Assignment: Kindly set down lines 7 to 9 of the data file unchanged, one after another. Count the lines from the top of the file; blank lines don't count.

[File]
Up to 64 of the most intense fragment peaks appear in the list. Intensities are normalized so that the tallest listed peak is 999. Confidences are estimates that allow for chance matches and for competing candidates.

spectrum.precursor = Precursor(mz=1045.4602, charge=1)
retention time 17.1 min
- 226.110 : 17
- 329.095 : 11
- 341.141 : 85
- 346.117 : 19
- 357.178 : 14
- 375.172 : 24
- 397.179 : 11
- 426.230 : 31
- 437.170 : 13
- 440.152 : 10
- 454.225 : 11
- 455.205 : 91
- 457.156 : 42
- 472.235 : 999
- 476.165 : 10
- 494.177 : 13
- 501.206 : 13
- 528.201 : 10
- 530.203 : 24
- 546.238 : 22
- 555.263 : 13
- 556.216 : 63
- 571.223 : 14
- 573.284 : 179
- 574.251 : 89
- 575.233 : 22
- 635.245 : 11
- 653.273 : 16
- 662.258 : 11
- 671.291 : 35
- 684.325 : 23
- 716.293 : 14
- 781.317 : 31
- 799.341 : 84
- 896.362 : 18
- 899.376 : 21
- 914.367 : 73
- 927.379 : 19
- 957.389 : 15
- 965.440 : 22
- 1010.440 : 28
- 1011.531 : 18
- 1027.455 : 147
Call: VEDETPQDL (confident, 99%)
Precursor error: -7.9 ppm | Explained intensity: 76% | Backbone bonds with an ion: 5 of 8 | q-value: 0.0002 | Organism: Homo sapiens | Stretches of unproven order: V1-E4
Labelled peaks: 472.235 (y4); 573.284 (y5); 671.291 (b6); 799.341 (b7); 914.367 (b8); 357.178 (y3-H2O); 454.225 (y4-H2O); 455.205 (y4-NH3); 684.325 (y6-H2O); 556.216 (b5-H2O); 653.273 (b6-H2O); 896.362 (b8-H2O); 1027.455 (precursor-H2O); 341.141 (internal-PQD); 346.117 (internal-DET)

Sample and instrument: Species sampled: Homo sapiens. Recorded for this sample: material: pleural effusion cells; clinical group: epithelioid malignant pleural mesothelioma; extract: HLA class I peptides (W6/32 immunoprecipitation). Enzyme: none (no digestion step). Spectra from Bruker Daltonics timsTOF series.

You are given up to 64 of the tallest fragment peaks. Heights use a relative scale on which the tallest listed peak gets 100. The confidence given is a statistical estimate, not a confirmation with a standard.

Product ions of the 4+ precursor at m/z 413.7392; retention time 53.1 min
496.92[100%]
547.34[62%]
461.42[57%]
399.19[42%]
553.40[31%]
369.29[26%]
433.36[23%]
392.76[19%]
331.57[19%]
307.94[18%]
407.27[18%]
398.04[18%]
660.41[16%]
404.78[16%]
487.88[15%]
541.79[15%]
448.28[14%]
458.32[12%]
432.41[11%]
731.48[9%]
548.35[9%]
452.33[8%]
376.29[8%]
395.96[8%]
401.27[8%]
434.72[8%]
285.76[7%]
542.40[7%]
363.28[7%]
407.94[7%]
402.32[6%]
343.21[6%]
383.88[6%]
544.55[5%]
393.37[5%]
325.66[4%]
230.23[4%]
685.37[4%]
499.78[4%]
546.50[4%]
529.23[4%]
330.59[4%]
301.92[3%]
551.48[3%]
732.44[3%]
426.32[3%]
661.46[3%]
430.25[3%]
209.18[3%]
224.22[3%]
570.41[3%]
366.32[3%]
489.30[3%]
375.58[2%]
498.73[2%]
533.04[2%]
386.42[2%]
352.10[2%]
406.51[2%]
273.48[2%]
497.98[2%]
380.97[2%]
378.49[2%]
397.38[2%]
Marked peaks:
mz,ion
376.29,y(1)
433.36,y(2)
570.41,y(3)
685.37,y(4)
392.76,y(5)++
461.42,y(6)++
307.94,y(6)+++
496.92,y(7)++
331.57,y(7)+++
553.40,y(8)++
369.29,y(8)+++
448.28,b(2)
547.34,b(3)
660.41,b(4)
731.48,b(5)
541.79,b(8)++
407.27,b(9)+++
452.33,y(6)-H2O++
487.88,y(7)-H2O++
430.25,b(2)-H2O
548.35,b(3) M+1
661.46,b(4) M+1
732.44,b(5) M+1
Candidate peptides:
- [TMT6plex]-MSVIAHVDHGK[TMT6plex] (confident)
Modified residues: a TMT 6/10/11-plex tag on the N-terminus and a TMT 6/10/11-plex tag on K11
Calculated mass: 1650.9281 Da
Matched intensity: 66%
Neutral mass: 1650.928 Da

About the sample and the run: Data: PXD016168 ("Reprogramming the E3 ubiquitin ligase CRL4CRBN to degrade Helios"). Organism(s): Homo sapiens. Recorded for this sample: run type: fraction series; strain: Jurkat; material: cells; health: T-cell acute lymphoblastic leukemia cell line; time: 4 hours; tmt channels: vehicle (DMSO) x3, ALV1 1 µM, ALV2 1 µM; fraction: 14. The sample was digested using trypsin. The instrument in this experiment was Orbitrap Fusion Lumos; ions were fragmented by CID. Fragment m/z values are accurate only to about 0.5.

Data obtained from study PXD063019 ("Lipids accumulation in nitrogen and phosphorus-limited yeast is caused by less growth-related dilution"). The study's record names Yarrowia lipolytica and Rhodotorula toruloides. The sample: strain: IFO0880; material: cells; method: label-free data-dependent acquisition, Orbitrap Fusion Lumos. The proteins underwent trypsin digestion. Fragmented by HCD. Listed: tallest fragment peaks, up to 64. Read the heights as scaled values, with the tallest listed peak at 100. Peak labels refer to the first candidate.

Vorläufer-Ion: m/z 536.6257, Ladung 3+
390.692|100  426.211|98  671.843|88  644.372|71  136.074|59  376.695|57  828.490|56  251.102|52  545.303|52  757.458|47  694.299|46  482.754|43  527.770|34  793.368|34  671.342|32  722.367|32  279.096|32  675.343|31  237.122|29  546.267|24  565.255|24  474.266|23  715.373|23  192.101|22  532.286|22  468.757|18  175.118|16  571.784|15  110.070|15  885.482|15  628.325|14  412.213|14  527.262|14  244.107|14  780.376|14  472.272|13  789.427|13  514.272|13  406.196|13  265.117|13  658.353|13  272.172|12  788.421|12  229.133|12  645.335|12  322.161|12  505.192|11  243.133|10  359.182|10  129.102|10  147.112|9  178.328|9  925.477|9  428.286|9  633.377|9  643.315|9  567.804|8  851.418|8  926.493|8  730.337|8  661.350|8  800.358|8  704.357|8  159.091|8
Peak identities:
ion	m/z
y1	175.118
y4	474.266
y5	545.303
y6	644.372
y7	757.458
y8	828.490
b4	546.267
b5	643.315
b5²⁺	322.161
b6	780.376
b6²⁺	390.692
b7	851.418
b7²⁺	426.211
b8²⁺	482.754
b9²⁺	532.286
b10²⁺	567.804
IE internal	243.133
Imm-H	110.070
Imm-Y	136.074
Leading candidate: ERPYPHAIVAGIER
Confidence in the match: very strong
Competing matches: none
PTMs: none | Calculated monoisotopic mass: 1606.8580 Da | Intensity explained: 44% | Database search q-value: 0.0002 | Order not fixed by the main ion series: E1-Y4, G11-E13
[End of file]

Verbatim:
- 346.117 : 19
- 357.178 : 14
- 375.172 : 24